Every so often the whole technology industry changes and 2010 will be one of those years. If you are responsible for purchasing or evaluating technology products or services, much of what you’ve learned and utilized to make decisions has already or is in the process of changing. You know your needs have changed as everyone has had to tighten their belt. If there’s been little budget spent in the last few years at your organization on technology, then the following are things to consider.
Being in the middle of the country, local understanding and adoption of current technology often lags the rest of the nation by 18 – 36 months. Making legacy decisions on current technology could cost your organization more, while positioning behind competitors with little hope of recovery. The four main areas you should begin to understand are 64bit, virtualization, remote access, and unified messaging.
64bit means the processing speed doubles as well as the amount of memory, but you don’t have to buy “enterprise” software. Servers and associated platforms and applications are now generally all 64bit compliant. Unless your line of business application (like accounting) is 64bit compatible, this is not the year to get 64bit operating systems on desktops as most productivity software like Microsoft Office does not have a 64bit version.
If you have four or more servers, it’s time to leverage virtualization. This simply means an application is running that runs several servers within one box. If this sounds risky, consider that you often run multiple things on a server with no concern. The difference with virtualization is that you can have a second server or host to copy the virtual server image files or have running in case of a failure. So recovery is in minutes rather than days for a traditional server failure. Microsoft Hyper-V is recommended instead of VMWare for no cost and little difference in functionality. Common mistakes to avoid are only purchasing one server host and not considering storage which should be a Storage Attached Network (SAN) box and not a legacy slow and costly Network Attached Storage (NAS) box.
Why are you using that VPN? It’s difficult to connect, often down, and slow. The time is now to see a demonstration of gateway services. You can use a browser for access, have a personal desktop, and even copy files without all the hassle. Most customers are choosing Microsoft 2008 Gateway services over Citrix to save the licensing cost. Be sure to ask your software manufacturer for compatibility.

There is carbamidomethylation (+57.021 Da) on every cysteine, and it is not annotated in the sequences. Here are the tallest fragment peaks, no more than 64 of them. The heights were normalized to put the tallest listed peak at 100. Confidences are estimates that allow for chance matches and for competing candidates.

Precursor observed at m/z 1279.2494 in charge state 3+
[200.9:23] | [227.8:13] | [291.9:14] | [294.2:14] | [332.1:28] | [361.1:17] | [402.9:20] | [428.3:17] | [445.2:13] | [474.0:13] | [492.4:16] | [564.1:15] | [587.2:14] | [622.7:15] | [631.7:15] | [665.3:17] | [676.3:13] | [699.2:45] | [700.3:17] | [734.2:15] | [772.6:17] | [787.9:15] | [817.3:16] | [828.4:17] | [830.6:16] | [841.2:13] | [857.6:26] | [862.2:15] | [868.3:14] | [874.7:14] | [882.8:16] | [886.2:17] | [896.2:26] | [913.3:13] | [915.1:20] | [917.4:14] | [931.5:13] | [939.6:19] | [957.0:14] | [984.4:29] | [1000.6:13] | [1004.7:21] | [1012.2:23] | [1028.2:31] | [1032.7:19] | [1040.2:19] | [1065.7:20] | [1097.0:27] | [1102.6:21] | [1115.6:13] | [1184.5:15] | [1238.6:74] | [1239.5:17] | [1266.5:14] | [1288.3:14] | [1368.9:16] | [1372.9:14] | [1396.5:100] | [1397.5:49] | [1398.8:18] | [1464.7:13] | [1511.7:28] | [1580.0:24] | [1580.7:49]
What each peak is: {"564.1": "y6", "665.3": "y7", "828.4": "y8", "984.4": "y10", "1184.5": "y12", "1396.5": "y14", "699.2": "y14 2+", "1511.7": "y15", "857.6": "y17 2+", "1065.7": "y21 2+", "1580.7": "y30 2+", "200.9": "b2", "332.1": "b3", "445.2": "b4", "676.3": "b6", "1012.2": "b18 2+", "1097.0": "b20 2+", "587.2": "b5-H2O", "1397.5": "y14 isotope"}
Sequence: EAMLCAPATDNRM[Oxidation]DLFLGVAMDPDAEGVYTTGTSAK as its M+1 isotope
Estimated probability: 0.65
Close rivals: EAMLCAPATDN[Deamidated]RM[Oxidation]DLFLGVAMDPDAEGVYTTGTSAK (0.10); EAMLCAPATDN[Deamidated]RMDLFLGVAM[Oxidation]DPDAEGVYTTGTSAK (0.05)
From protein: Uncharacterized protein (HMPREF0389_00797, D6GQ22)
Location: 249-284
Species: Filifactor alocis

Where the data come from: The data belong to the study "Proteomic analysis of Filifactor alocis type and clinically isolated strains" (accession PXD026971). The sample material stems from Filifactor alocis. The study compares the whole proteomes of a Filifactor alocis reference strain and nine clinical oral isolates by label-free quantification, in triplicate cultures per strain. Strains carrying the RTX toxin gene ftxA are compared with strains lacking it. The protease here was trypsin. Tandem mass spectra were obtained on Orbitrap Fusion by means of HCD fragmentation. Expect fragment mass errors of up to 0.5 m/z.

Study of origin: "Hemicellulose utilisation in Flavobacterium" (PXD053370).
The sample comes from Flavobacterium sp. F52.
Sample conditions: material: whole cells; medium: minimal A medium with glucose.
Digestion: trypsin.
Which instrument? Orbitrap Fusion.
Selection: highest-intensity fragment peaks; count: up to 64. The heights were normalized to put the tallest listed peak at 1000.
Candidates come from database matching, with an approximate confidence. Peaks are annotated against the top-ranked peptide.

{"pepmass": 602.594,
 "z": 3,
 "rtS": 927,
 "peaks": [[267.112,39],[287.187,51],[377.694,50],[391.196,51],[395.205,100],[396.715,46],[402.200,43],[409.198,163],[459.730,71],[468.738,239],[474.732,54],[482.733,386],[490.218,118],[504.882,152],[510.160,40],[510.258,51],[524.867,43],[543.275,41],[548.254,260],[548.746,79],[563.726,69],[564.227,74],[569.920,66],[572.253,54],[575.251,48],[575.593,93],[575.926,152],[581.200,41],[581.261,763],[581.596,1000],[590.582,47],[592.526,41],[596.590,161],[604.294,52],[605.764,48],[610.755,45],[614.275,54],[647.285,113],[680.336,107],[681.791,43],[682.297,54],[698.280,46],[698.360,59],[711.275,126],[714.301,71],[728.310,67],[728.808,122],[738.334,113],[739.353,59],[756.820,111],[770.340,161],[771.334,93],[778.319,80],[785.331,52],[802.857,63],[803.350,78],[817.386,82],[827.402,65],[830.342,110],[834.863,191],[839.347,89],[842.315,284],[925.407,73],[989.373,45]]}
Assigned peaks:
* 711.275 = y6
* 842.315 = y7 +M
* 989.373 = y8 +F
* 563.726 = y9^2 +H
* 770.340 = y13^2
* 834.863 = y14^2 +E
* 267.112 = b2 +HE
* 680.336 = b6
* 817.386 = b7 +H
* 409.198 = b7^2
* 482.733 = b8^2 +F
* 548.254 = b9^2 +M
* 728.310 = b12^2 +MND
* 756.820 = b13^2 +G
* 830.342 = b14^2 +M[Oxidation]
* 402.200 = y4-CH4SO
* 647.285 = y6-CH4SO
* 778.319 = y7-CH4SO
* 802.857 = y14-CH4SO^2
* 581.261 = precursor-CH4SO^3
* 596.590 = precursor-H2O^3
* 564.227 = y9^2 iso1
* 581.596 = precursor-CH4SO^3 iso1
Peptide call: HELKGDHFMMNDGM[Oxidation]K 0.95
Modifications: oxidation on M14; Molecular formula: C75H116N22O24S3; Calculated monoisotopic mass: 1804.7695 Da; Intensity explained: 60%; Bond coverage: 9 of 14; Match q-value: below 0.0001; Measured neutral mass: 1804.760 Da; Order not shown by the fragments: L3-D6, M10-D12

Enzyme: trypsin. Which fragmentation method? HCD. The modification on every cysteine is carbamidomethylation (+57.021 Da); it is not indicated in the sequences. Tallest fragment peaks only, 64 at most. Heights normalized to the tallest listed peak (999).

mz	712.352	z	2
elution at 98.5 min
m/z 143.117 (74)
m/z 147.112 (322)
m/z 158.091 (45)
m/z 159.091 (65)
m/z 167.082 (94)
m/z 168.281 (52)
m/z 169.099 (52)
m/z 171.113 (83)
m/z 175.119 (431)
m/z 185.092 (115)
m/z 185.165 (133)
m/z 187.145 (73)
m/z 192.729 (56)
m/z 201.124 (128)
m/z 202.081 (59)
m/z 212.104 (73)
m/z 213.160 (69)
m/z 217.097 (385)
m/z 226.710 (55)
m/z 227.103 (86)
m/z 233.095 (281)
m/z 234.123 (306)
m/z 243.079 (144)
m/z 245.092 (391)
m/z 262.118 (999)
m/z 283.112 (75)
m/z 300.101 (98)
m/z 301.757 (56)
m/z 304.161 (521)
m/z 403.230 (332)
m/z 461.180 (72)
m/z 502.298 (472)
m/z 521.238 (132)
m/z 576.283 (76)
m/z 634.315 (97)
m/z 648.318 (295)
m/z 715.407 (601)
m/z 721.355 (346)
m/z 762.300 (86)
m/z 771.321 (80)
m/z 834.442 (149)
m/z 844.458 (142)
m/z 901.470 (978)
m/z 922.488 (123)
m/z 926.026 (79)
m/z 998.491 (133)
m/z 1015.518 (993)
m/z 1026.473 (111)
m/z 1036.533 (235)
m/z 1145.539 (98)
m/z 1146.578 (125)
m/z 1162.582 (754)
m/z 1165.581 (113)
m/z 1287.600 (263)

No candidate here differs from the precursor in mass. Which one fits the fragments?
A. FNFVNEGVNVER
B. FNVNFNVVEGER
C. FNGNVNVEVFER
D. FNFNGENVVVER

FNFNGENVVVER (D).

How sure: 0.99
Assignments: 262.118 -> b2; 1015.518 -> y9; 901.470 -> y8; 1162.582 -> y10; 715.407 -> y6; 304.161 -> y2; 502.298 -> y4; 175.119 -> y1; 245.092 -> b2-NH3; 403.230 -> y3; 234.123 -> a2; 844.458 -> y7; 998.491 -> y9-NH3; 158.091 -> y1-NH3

Do you love your Blackberry and e-mail? Well, Blackberry now trails the market versus iPhone, Windows Mobile, and even the new Android devices. Blackberry devices require additional server hardware and licensing, so while they started mobility remaining viability is questionable. Likewise managing e-mail consumes tons of time for little business return. Organizations that implement instant messaging/presence often see a 30% reduction in e-mail immediately and get some time back to do real work. Use Office Communicator for roaming presence and integrated security versus free clients like Windows Messenger lacking these features. Add a camera and you can do everything but reach out and shake hands.
The major manufacturers themselves are changing, all rushing to offer more integration and hosted services to change forever the relationship with customers, partners, and resellers. We’ve all been taught over the years that multi-vendor solutions offer best-of-breed and better security, but many of the major players including Microsoft have been quietly adding integrated products like anti-virus and backup. You can’t really argue when an offering is by the manufacturer, for the manufacturer’s products, and does more and costs less than third-party offerings.
Microsoft has changed the Partner Program to the Partner Network, so there will shortly be no more undiscerning Gold Partners with some having high competency and the majority with the same designation simply selling software or having customers respond to a questionnaire. Further, individual certifications have all changed to specializations like Technology Specialist in Messaging or Enterprise IT Professional, so that MCSE from 2003 no longer has meaning. Hardware manufacturer’s like Dell are following suit, recognizing that the on-line open book 30 minute test is not a discerning certification. Established players spend significant dollars for their own infrastructure offerings and have teams of sales and technical people trained in current technology for an organization Enterprise Certification. Thankfully, soon gone are the days when a cabling contractor and PC builder can tout themselves as experts with no degree or current credentials, duping customers by marking up commodity products and adding no real value while wearing more logos than a race car.